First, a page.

Preface: Explaining our market timing models
The latest signals of each model are as follows:
- Ultimate market timing model: Buy equities (Last changed from “sell” on 28-Jul-2023)
- Trend Model signal: Bullish (Last changed from “neutral” on 28-Jul-2023)
- Trading model: Neutral (Last changed from “bullish” on 11-Oct-2023)
Update schedule: I generally update model readings on my site on weekends. I am also on X/Twitter at @humblestudent. Subscribers receive real-time alerts of trading model changes, and a hypothetical trading record of those email alerts is shown here.
Subscribers can access the latest signal in real time here.
Technical analyst Helene Meisler aptly characterized this market last Thursday as “Stocks want to go to the party. But the bonds won’t get in the car.” I agree.
Will these valuation pressures sink stock prices? What about the bond market?
A bond market tantrum
The U.S. Treasury is throwing a tantrum. How much of one? The 10-year yield of Greece (yes, that Greece), which is just returning to an investment grade credit, is trading lower that the 10-year Treasury.
A number of explanations have been advanced for rising bond yields. None of them are especially satisfying.
The market became excited last week with the release of the TIC report which showed that China was selling its U.S. holdings. Analysts seized upon this as the reason for the upward pressure on Treasury yields.
The “China is selling story” is less bearish that it sounds. While the narrative of a modest Chinese reduction in Treasury bonds and Agencies is true, Council for Foreign Relations senior fellow Brad Setser found that China’s overall USD holdings after accounting for direct and indirect custodial accounts were broadly stable. Maturing Treasuries were rolled into T-Bills and bank accounts, which is far less ominous from a geopolitical viewpoint.
Fed Chair Jerome Powell’s speech last Thursday took a slight dovish tone and should be supportive of lower yields. Powell opened his speech to the Economic Club of New York on a constructive tone.
Incoming data over recent months show ongoing progress toward both of our dual mandate goals—maximum employment and stable prices.
Indicators of wage growth show a gradual decline toward levels that would be consistent with 2 percent inflation over time.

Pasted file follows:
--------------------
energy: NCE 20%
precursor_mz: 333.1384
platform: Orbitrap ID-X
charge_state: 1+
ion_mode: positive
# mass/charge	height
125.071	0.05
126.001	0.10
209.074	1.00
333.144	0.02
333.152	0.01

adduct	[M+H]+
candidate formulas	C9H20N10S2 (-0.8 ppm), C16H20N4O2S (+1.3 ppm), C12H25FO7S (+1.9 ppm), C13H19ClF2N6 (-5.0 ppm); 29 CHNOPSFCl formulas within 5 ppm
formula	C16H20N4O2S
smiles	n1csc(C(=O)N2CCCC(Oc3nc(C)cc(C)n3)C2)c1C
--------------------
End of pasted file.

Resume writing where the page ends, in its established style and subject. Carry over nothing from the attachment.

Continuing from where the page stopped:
He also gave a nod to higher bond yields and their effects on monetary policy. Translation: The market is tightening monetary conditions for the Fed. This is as clear a signal a central banker can give that there will be no more rate hikes, at least in the near term.
Financial conditions have tightened significantly in recent months, and longer-term bond yields have been an important driving factor in this tightening. We remain attentive to these developments because persistent changes in financial conditions can have implications for the path of monetary policy.
From a technical perspective, Treasury prices look washed-out and appear to be ready to bottom. The 20+ Year Treasury ETF (TLT) fell to multi-year lows on enormous volume last week while exhibiting positive divergences on the 14-day RSI and money flow indicator.
Stocks ready to party
Over in the stock market, equities are ready to party. Even though valuation appears to be under some pressure, the reaction from Q3 earnings season is encouraging and estimate revisions are exhibiting positive fundamental momentum.
Jurrien Timmer at Fidelity pointed out that the global earnings cycle is turning up, which is another sign of positive fundamental momentum.
From a technical perspective, the VIX Index has spiked above its upper Bollinger Band, which is a signal of an oversold market as the S&P 500 tests support at its 200 dma.
The analysis of the weekly S&P 500 chart is equally revealing. The index is testing a long-term uptrend that stretches back to the 2020 bottom as its 5-week RSI has become oversold.